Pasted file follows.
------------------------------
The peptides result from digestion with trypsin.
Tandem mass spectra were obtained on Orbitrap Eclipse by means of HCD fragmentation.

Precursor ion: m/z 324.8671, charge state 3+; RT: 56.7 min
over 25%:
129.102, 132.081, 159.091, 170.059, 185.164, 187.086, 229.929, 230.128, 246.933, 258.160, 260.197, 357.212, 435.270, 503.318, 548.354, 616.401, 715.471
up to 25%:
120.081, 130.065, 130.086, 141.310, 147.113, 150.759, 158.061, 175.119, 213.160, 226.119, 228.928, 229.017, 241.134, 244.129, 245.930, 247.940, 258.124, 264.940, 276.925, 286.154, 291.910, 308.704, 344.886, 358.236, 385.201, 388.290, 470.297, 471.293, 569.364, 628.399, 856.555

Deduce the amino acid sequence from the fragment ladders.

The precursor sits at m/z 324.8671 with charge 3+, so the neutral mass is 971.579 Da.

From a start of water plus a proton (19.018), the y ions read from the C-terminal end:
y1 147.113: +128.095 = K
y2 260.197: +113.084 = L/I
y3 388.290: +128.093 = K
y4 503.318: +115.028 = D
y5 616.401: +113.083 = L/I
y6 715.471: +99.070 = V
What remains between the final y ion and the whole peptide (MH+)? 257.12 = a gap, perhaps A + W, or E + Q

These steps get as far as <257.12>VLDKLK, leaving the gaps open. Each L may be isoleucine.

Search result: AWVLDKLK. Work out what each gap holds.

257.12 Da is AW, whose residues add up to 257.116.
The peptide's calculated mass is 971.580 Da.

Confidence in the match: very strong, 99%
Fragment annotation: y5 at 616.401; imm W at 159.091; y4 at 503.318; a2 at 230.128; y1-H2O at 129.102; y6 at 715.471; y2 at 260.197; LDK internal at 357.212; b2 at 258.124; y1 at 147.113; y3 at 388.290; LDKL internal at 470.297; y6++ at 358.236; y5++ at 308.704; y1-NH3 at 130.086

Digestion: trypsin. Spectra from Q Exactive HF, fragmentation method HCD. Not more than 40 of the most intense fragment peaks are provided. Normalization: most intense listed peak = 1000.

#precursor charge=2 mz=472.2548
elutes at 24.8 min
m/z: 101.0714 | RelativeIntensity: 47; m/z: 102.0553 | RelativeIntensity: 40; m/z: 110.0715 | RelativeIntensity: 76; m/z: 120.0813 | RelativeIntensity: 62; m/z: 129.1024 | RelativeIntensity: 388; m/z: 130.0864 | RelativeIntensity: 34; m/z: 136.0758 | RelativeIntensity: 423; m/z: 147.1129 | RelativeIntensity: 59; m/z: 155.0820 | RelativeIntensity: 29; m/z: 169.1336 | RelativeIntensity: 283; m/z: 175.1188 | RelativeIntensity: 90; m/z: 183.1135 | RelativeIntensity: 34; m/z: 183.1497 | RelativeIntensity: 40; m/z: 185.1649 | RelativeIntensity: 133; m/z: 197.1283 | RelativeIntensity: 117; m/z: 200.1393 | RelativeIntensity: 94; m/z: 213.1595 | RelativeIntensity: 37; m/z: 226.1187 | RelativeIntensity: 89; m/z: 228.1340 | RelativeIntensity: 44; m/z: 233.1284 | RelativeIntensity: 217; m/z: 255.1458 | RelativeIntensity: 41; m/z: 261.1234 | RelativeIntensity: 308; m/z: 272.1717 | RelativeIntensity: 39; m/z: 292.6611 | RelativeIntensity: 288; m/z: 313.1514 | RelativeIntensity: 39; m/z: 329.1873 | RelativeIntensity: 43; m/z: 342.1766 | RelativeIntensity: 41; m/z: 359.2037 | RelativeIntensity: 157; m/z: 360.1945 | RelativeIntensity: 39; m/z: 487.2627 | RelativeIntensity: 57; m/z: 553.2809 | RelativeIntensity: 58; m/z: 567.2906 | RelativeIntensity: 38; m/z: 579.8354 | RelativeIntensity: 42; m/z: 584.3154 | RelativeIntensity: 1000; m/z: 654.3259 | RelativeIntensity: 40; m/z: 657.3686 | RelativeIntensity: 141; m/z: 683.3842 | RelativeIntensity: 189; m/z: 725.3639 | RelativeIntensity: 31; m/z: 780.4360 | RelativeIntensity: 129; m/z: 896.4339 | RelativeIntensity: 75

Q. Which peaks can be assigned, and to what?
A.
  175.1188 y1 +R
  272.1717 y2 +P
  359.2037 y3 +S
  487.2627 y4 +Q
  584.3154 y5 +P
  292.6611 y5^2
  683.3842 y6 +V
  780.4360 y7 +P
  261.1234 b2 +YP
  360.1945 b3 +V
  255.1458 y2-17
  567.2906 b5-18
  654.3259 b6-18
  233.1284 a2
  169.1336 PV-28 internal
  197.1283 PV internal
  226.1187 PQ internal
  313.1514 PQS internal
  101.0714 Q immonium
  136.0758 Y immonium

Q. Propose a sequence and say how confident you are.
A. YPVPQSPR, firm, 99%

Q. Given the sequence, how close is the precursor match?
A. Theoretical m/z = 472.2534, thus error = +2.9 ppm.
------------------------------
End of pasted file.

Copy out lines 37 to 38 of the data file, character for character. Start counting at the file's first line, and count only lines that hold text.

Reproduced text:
  780.4360 y7 +P
  261.1234 b2 +YP